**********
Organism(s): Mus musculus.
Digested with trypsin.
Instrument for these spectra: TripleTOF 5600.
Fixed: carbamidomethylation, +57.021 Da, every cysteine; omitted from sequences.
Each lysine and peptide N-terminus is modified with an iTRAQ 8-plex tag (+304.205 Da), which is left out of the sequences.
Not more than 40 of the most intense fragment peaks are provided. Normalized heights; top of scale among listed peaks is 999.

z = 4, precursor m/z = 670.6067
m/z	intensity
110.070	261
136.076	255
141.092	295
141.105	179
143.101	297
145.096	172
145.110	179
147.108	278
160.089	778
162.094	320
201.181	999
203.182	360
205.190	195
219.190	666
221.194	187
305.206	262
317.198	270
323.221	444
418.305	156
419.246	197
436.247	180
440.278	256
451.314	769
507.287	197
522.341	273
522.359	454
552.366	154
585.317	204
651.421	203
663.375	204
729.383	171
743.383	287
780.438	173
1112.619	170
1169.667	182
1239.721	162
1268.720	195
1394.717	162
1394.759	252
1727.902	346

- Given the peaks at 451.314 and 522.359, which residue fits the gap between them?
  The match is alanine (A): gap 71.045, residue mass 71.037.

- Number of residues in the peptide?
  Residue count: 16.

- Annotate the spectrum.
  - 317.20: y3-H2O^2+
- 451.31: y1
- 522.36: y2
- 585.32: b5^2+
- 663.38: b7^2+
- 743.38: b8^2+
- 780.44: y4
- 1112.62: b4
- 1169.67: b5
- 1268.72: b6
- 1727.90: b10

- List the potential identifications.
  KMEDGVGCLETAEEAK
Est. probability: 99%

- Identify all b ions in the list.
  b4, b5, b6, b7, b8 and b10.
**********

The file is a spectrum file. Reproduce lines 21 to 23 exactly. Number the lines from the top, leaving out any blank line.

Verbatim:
205.190	195
219.190	666
221.194	187